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In materials science, a crystal is a solid in which the constituent atoms, molecules, or ions are packed in a regularly ordered, repeating pattern extending in all three spatial dimensions.

The word crystal is a loan from the ancient Greek word κρύσταλλος (krustallos), which had the same meaning, but according to the ancient understanding of crystal. At root it means anything congealed by freezing, such as ice. The word once referred particularly to quartz, or "rock crystal". Most metals encountered in everyday life are polycrystals. Crystals are often symmetrically intergrown to form crystal twins.

Crystal structure

The process of forming a crystalline structure from a fluid or from materials dissolved in the fluid is often referred to as crystallization. In the ancient example referenced by the root meaning of the word crystal, water being cooled undergoes a phase change from liquid to solid beginning with small ice crystals that grow until they fuse, forming a polycrystalline structure. The physical properties of the ice depend on the size and arrangement of the individual crystals, or grains, and the same may be said of metals solidifying from a molten state.

Which crystal structure the fluid will form depends on the chemistry of the fluid, the conditions under which it is being solidified, and also on the ambient pressure. While the cooling process usually results in the generation of a crystalline material, under certain conditions, the fluid may be frozen in a noncrystalline state. In most cases, this involves cooling the fluid so rapidly that atoms cannot travel to their lattice sites before they lose mobility. A noncrystalline material, which has no long-range order, is called an amorphous, vitreous, or glassy material. It is also often referred to as an amorphous solid, although there are distinct differences between solids and glasses: most notably, the process of forming a glass does not release the latent heat of fusion. For this reason, many scientists consider glassy materials to be viscous liquids rather than solids, although this is a controversial topic.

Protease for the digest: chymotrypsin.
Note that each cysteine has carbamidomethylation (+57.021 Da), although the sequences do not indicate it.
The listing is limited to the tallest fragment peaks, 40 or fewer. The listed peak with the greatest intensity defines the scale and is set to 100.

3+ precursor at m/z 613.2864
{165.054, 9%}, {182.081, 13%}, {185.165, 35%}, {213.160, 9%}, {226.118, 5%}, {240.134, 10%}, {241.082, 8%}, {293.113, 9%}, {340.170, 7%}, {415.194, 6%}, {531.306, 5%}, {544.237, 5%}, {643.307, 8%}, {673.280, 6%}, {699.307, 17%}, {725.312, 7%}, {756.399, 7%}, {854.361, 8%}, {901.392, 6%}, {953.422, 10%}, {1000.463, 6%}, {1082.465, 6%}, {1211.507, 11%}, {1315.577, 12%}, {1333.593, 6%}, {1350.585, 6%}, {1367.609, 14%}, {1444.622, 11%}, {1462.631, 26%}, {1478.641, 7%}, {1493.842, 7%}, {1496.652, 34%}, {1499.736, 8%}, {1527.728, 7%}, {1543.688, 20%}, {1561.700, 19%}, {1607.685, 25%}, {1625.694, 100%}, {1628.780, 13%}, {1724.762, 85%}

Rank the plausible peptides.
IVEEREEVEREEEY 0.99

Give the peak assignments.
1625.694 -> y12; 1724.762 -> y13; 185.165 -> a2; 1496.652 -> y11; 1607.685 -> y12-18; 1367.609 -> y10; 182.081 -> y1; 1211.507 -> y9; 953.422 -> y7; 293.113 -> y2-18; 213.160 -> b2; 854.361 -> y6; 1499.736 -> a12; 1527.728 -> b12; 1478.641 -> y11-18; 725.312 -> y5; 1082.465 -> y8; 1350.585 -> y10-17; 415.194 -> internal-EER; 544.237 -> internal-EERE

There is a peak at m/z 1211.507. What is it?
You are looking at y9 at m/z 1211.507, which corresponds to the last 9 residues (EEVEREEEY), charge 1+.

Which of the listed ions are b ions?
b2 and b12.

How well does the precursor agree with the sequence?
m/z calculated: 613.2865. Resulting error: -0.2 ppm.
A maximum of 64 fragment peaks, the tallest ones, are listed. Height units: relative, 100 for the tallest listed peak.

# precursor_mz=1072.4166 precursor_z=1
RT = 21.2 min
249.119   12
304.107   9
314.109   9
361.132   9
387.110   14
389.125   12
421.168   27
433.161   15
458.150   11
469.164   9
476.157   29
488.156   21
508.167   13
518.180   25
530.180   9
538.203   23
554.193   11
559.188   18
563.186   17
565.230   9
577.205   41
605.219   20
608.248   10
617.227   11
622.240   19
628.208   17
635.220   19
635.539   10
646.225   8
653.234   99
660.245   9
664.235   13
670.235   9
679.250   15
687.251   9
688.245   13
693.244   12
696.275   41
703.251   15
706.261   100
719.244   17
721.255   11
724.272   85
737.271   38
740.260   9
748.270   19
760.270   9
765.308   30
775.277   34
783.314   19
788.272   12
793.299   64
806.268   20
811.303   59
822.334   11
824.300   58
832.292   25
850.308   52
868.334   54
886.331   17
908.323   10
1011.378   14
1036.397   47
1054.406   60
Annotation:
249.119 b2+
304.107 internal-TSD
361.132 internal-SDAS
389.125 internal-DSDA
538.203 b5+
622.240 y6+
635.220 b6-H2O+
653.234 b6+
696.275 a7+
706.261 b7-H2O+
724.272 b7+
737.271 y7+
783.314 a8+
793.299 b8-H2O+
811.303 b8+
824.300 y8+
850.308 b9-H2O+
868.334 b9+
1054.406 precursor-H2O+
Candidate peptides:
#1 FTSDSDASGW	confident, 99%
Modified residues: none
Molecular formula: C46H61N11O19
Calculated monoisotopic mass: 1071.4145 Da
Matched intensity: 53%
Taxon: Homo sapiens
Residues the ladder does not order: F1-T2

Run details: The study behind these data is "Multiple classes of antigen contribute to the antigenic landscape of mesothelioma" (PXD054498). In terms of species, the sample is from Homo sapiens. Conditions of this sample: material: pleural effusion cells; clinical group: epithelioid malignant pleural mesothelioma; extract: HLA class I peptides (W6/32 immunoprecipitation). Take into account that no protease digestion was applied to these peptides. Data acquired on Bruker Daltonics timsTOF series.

Crystalline structures occur in all classes of materials, with all types of chemical bonds. Almost all metal exists in a polycrystalline state; amorphous or single-crystal metals must be produced synthetically, often with great difficulty. Ionically bonded crystals can form upon solidification of salts, either from a molten fluid or when it condenses from a solution. Covalently bonded crystals are also very common, notable examples being diamond, silica, and graphite. Polymer materials generally will form crystalline regions, but the lengths of the molecules usually prevent complete crystallization. Weak Van der Waals forces can also play a role in a crystal structure; for example, this type of bonding loosely holds together the hexagonal-patterned sheets in graphite.

Most crystalline materials have a variety of crystallographic defects. The types and structures of these defects can have a profound effect on the properties of the materials.

Crystal phases or forms

Polymorphism is the ability of a solid to exist in more than one crystal form. For example, water ice is ordinarily found in the hexagonal form Ice Ih, but can also exist as the cubic Ice Ic, the rhombohedral ice II, and many other forms.

Amorphous phases are also possible with the same molecule, such as amorphous ice. In this case, the phenomenon is known as polyamorphism.

For pure chemical elements, polymorphism is known as allotropy. For example, diamond, graphite, and fullerenes are different allotropes of carbon.

Other meanings and characteristics